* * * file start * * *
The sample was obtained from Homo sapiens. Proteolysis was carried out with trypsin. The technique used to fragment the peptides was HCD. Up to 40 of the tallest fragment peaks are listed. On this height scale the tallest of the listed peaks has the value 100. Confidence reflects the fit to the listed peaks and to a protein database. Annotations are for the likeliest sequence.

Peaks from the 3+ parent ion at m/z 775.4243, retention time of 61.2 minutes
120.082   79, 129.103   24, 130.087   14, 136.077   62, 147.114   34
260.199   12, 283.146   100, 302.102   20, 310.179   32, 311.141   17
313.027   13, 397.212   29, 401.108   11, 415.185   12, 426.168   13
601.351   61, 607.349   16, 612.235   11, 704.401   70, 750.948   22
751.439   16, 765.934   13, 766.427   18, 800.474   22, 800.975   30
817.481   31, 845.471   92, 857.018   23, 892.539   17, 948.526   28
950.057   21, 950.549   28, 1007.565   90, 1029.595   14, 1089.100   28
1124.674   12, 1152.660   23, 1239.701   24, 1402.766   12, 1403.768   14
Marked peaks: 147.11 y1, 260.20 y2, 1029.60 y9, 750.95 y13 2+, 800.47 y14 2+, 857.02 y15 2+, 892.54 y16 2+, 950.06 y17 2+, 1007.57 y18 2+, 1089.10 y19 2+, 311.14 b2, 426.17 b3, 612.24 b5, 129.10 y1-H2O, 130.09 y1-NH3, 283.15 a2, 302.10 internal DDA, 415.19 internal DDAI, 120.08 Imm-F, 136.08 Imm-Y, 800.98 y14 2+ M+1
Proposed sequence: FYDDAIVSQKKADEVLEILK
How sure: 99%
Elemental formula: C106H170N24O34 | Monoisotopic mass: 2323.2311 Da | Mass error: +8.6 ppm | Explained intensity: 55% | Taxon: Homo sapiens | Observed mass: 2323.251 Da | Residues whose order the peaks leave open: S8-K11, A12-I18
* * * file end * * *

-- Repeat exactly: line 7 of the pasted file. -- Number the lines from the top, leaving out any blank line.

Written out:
751.439   16, 765.934   13, 766.427   18, 800.474   22, 800.975   30